Mid-Mesozoic kalligrammatid lacewings (Neuroptera) entered the fossil record 165 million years ago (Ma) and disappeared 45 Ma later. Extant papilionoid butterflies (Lepidoptera) probably originated 80–70 Ma, long after kalligrammatids became extinct. Although poor preservation of kalligrammatid fossils previously prevented their detailed morphological and ecological characterization, we examine new, well-preserved, kalligrammatid fossils from Middle Jurassic and Early Cretaceous sites in northeastern China to unravel a surprising array of similar morphological and ecological features in these two, unrelated clades. We used polarized light and epifluorescence photography, SEM imaging, energy dispersive spectrometry and time-of-flight secondary ion mass spectrometry to examine kalligrammatid fossils and their environment. We mapped the evolution of specific traits onto a kalligrammatid phylogeny and discovered that these extinct lacewings convergently evolved wing eyespots that possibly contained melanin, and wing scales, elongate tubular proboscides, similar feeding styles, and seed–plant associations, similar to butterflies. Long-proboscid kalligrammatid lacewings lived in ecosystems with gymnosperm–insect relationships and likely accessed bennettitalean pollination drops and pollen. This system later was replaced by mid-Cretaceous angiosperms and their insect pollinators.

  • 2.
    Lindgren, Johan
    et al.
    Lund University, Sweden.
    Moyer, Alison E.
    North Carolina State University, US.
    Schweitzer, Mary Higby
    Lund University, Sweden; North Carolina State University, US; North Carolina Museum of Natural Sciences, US.
    Sjövall, Peter
    RISE, SP – Sveriges Tekniska Forskningsinstitut, SP Kemi Material och Ytor, Medicinteknik.
    Uvdal, Peter
    Lund University, Sweden.
    Nilsson, Dan Eric
    Lund University, Sweden.
    Heimdal, Jimmy
    Lund University, Sweden.
    Engdahl, Anders
    Lund University, Sweden.
    Gren, Johan A.
    Lund University, Sweden.
    Schultz, Bo Pagh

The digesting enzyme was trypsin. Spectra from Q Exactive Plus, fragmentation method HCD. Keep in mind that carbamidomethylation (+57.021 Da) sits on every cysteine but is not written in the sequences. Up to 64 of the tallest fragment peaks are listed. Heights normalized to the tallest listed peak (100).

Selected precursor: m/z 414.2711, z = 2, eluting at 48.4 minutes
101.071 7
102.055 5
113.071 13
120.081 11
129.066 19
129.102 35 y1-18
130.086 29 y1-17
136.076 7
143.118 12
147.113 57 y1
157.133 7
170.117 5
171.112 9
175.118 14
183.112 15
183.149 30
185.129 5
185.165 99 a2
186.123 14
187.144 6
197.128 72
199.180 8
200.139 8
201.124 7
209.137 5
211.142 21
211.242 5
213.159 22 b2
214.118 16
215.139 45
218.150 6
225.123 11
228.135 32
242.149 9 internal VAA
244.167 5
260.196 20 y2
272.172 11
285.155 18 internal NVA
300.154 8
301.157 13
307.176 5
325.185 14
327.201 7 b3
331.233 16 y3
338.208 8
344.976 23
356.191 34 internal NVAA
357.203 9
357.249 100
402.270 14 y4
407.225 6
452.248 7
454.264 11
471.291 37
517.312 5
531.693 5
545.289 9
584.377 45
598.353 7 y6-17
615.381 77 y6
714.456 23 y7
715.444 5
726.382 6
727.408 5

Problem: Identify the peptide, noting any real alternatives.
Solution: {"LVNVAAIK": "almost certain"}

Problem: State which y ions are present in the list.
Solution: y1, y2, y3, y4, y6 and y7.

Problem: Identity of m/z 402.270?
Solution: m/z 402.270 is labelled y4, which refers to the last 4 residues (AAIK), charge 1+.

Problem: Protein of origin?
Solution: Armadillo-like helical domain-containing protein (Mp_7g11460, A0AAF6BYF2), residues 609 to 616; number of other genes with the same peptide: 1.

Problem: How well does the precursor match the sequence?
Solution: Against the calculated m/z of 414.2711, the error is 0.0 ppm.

MUSERUM, Denmark.
    Kear, Benjamin P.
    Uppsala University, Sweden.
    Interpreting melanin-based coloration through deep time: A critical Review2015In: Proceedings of the Royal Society of London. Biological Sciences, ISSN 0962-8452, E-ISSN 1471-2954, Vol. 282, no 1813, article id 20150614Article, review/survey (Refereed)
    Abstract [en]

    Colour, derived primarily from melanin and/or carotenoid pigments, is integral to many aspects of behaviour in living vertebrates, including social signalling, sexual display and crypsis. Thus, identifying biochromes in extinct animals can shed light on the acquisition and evolution of these biological traits. Both eumelanin and melanin-containing cellular organelles (melanosomes) are preserved in fossils, but recognizing traces of ancient melanin-based coloration is fraught with interpretative ambiguity, especially when observations are based on morphological evidence alone. Assigning microbodies (or, more often reported, their ‘mouldic impressions’) as melanosome traces without adequately excluding a bacterial origin is also problematic because microbes are pervasive and intimately involved in organismal degradation. Additionally, some forms synthesize melanin. In this review, we survey both vertebrate and microbial melanization, and explore the conflicts influencing assessment of microbodies preserved in association with ancient animal soft tissues.We discuss the types of data used to interpret fossil melanosomes and evaluate whether these are sufficient for definitive diagnosis. Finally, we outline an integrated morphological and geochemical approach for detecting endogenous pigment remains and associated microstructures in multimillion-year-old fossils.

1 - 2 of 2
CiteExportLink to result list
Permanent link
Cite
Citation style
  • apa
  • ieee
  • modern-language-association-8th-edition
  • vancouver
  • Other style
More styles
Language
  • de-DE
  • en-GB
  • en-US
  • fi-FI
  • nn-NO
  • nn-NB
  • sv-SE
  • Other locale
More languages
Output format
  • html
  • text
  • asciidoc
  • rtf
v. 2.35.9